by Karen Mehall Phillips - Saturday, January 20, 2018
American hunters and wildlife species alike have tremendous support at the Wild Sheep Foundation’s 2018 Sheep Show here in Reno, Nev., Jan. 18-20, starting with getting a big leg up from last night’s banquet speaker, U.S. Fish and Wildlife Service (USFWS) Principal Deputy Director Greg Sheehan.
An avid hunter, Sheehan previously served as director of the Utah Division of Wildlife Services, where he worked for 25 years prior to leading the USFWS under the Trump administration. In that role, he said he’d promised WSF CEO Gray Thornton that Utah’s sheep numbers, which were only 300 in the 1960s and are now at 4,500, would reach 10,000 one day. “Now, being in D.C. at the U.S. Fish and Wildlife Service,” he said, “I will need to work on that goal from a couple thousand miles away.”
Sheehan, like the rest of us Sheep Show attendees, has a passion for wild sheep and their enhancement. He talked of his own Dall sheep hunt and the thrill that comes with hunting such an amazing animal in some of the world’s most remote country, where man cannot control every element of his environment, in places where one must give heed to dangers such as hypothermia and slippery ledges that can end a hunt or a hunter. But just as man can be made vulnerable in these places, so, too, can sheep.
“While hunters sustainably harvest a very small part of the sheep population each year, we know the real threat to wild sheep is population level die-offs from disease, loss of habitat, or in areas where predators key in on isolated sheep populations, driving them down to non-recoverable levels,” Sheehan explained. He referenced the crucial partnerships between states, the federal government and conservation groups and, most importantly, hunters.
Acknowledging the hunter’s critical role in wildlife conservation, he spoke about the great position American hunters are in under the Trump administration with former U.S. congressman and Navy Seal commander Ryan Zinke at the helm as the U.S. Secretary of The Interior.
“As he [Zinke] has built his administration, he has taken proactive measures to strengthen the role of hunters so they can continue to provide a strong conservation legacy,” Sheehan said, starting with making sure his politically appointed staff members are all hunters and anglers. Combine that with Zinke’s Secretarial orders to enhance conservation stewardship, encourage hunting and fishing recruitment, and increase sportsmen’s access to the hundreds of millions of areas under DOI control and we see what can be accomplished when actions speak louder than words. However, with only two out of three U.S. wildlife refuges allowing hunting and just more than half permitting fishing, Sheehan said there is still work to be done.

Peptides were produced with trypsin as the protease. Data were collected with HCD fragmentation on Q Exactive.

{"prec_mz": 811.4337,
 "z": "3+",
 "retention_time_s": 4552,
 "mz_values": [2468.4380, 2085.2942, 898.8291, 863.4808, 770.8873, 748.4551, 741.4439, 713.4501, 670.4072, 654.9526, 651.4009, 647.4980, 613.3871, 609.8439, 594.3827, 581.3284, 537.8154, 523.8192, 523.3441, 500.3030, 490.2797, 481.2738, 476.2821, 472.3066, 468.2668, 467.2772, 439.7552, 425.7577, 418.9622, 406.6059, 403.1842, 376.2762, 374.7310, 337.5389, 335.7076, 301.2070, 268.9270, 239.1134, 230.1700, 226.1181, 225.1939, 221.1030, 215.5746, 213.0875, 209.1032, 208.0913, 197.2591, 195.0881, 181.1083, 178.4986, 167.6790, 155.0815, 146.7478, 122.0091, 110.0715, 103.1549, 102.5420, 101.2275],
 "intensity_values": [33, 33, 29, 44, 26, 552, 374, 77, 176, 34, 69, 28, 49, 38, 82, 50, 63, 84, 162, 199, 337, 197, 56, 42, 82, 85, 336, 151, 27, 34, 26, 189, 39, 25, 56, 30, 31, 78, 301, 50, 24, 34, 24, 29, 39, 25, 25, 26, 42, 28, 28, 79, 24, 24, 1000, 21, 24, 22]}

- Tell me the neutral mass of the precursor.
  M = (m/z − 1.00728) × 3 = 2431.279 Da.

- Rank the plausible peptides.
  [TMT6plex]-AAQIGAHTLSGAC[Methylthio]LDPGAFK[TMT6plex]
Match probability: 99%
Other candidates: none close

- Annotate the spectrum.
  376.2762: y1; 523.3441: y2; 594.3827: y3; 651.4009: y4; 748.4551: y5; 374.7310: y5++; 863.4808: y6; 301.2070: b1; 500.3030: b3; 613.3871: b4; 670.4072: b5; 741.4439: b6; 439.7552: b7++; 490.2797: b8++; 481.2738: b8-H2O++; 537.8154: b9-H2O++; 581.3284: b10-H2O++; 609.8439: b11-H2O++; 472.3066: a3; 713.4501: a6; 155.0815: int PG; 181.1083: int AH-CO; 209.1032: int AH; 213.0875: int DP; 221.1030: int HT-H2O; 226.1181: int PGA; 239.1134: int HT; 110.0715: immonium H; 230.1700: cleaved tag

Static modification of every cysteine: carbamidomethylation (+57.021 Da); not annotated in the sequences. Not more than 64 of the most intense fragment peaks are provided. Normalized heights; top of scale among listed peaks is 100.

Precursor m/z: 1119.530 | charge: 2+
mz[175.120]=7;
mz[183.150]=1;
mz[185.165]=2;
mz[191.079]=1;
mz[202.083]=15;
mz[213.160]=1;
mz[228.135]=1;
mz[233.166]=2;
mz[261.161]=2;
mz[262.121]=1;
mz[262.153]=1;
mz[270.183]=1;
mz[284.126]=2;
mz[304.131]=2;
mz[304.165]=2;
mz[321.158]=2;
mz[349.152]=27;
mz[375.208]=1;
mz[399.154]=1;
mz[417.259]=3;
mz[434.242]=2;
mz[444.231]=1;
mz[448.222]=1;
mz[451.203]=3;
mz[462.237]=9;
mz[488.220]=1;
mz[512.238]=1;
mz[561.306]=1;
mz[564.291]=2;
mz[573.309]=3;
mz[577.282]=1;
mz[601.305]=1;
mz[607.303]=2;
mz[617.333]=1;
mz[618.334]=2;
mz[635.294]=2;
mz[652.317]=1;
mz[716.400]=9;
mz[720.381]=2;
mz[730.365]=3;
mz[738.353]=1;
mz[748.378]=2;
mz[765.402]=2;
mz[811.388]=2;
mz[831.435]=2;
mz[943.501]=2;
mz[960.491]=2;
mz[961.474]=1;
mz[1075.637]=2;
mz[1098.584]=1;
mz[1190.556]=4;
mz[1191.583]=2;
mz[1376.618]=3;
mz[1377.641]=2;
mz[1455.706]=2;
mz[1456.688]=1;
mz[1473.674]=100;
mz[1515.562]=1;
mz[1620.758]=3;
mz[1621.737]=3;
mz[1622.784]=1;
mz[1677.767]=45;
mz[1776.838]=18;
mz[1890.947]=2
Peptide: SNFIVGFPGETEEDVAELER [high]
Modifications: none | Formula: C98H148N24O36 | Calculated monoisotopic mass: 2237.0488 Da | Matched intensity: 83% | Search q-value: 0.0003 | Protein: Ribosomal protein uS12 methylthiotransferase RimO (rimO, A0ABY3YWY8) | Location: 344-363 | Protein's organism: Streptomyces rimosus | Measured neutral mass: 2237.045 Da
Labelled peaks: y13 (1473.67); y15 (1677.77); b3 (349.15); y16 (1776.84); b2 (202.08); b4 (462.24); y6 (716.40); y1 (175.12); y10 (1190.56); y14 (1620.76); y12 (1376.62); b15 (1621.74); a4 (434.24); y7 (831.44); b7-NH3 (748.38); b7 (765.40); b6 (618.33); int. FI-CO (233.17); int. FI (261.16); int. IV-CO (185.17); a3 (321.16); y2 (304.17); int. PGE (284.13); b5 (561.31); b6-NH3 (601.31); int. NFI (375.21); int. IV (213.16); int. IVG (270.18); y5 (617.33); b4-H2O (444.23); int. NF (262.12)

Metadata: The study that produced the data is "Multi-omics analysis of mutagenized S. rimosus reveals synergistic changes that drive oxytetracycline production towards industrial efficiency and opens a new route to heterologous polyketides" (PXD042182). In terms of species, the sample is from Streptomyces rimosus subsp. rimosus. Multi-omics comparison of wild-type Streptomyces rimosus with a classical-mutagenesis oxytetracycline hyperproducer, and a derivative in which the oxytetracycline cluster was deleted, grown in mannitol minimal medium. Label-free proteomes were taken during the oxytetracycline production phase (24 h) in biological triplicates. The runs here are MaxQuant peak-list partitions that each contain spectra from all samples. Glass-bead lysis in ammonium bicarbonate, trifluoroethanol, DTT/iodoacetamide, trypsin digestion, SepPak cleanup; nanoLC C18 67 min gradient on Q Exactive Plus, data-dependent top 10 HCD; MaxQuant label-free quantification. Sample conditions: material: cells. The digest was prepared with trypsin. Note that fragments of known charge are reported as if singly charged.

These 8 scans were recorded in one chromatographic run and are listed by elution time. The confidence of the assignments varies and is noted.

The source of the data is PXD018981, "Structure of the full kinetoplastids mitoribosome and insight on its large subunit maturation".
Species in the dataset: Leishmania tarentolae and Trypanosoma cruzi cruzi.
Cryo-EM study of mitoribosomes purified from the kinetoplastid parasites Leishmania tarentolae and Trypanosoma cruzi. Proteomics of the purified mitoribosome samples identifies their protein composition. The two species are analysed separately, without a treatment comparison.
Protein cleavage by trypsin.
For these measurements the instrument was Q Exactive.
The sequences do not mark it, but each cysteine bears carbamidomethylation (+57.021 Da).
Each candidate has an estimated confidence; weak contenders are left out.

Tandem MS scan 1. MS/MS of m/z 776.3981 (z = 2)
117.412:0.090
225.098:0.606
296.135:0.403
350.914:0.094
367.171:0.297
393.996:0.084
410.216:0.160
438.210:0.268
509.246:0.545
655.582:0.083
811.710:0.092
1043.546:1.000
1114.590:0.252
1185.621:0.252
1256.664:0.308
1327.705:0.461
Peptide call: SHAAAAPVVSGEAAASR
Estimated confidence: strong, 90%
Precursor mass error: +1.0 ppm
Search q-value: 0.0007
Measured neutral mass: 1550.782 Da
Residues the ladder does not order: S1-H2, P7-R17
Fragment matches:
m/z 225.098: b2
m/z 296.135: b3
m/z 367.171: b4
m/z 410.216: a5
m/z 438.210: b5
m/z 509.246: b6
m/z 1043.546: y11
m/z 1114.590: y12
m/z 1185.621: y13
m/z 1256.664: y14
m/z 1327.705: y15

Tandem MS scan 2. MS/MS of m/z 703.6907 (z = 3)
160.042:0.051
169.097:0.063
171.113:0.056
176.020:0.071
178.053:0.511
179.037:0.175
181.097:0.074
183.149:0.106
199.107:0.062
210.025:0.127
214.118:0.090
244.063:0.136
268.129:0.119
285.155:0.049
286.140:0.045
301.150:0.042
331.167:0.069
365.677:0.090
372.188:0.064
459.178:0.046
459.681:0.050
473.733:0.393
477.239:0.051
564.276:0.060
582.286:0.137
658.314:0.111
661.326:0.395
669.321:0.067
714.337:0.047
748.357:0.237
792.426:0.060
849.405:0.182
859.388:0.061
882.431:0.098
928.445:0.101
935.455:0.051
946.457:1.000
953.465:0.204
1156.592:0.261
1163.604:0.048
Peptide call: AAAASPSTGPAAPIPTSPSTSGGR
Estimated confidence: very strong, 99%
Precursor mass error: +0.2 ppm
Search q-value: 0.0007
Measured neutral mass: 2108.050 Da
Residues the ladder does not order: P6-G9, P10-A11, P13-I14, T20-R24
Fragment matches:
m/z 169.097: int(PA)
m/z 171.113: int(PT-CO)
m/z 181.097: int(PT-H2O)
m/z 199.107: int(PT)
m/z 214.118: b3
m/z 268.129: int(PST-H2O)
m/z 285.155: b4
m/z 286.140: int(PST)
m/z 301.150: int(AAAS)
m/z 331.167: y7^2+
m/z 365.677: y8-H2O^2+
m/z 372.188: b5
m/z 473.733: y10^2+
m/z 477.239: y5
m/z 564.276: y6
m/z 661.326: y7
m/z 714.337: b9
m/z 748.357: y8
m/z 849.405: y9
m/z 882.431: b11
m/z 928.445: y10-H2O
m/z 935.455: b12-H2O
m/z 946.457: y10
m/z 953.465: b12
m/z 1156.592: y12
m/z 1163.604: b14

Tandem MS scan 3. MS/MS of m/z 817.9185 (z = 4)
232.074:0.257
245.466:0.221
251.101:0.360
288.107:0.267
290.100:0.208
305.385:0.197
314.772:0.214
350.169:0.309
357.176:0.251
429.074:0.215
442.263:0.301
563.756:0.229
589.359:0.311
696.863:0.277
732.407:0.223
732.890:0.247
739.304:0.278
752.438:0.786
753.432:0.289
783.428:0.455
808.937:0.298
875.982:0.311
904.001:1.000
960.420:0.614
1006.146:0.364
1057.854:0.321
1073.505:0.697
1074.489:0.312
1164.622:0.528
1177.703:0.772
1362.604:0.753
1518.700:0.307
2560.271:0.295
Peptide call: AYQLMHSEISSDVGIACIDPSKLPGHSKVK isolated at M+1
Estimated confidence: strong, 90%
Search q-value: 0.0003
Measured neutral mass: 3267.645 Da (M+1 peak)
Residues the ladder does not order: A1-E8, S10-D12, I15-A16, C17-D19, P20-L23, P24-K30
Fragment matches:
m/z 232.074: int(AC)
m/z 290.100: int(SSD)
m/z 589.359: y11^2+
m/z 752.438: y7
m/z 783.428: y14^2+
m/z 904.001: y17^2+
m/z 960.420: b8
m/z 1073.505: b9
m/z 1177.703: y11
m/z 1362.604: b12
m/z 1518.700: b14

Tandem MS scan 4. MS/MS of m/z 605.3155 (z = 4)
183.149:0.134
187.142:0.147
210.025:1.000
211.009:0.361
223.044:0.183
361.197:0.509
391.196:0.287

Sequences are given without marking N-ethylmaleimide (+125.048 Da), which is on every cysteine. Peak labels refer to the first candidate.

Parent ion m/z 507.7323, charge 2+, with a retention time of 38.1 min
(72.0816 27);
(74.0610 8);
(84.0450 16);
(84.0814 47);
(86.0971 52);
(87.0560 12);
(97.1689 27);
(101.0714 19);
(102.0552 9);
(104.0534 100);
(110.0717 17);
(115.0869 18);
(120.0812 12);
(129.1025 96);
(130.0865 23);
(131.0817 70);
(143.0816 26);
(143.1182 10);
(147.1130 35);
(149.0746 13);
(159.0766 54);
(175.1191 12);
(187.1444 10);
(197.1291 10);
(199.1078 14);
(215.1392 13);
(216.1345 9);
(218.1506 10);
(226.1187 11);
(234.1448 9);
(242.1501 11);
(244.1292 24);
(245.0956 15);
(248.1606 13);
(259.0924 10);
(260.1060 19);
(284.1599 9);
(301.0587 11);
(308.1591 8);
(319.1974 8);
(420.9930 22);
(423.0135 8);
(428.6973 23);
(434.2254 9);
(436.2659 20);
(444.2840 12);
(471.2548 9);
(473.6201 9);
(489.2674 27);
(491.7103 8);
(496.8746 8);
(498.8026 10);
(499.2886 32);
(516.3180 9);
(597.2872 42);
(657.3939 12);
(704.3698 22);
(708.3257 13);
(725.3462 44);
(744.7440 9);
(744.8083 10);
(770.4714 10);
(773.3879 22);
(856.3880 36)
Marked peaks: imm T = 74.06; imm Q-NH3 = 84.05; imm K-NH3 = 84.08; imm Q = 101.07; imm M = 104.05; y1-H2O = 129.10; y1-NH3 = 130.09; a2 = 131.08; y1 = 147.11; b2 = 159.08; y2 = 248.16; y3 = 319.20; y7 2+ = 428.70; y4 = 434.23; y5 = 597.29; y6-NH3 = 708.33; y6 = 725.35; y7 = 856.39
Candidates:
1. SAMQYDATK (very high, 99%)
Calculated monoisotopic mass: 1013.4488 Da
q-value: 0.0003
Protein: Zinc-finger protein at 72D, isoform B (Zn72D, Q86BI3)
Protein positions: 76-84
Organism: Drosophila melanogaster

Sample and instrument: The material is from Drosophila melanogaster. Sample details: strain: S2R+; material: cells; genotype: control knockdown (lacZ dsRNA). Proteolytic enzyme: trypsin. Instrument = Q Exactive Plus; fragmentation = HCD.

Sheehan’s final words were right in step with the NRA and NRA Hunters’ Leadership Forum as he cautioned against the evolving societal disconnection to wildlife and wild places; the belief by our changing society that regulated hunting is what is causing the decline of some wildlife species worldwide; and that poaching is hunting. While everyone in the room understood what hunters have brought to wildlife conservation over the past century—and how nearly all species have rebounded from the work funded by hunters and anglers—he emphasized that our story is not getting out.
The result: “Urbanization and societal pressures are keeping people away from the sport, or making those who do not hunt more fearful of disclosing their interests to the public through pictures and social media. … Even as hunters, we have become fearful of extoling the virtues of our favorite pastime.”
So what do we do? He said we come together as hunters to communicate that sustainable, regulated hunting is acceptable; that the meat we harvest is a healthy, necessary source of protein; and that mankind is hard-wired to responsibly use our wildlife just as our forefathers did before us.
“And as we work to solidify hunting and conservation for the future,” he added, “I would ask that you take the time and effort to take a young person, friend, neighbor, co-worker or another into the field for a first hunting trip.” And in the meantime: “I want you all to know that this administration, including Secretary Zinke and myself, understand your interests and passion for hunting and will continue to fight for your hunting rights and opportunities.”
Coming Full Circle: Back to the Sheep Show
So as the WSF goes about the business of ensuring the future of wild sheep, it is no wonder it is comprised of and funded by American hunters. The WSF is just one more example of what we American hunters do behind the scenes to protect our natural wildlife resources. Based on what I’m seeing here in Reno, wild sheep have a bright future.
The WSF’s wildlife-recovery success story is truly remarkable. Since its inception more than 40 years ago, it has raised more than $115 million for wild sheep conservation. Through its many initiatives, the WSF reports that the numbers of Rocky Mountain, California and desert bighorn sheep have increased threefold in North America—from around 25,000 in the 1950s to 85,000 today. In fact, several states are reporting 200 percent increases in their wild sheep populations, with Oregon’s numbers up by 2,000 percent.
Considering all of this, how could any hunter not enjoy attending the 2018 Sheep Show? While we attendees all share a love of hunting, it’s important to note our overriding common denominator. We’re here to have fun, but front and center is a pure passion to help advocate for the long-term health and sustainability of wild sheep and their habitat. It really is that simple.
As a testament to the WSF’s commitment, check out its June 2016-June 2017 annual report tracking expenditures totaling $4,714,965 in support of wild sheep conservation.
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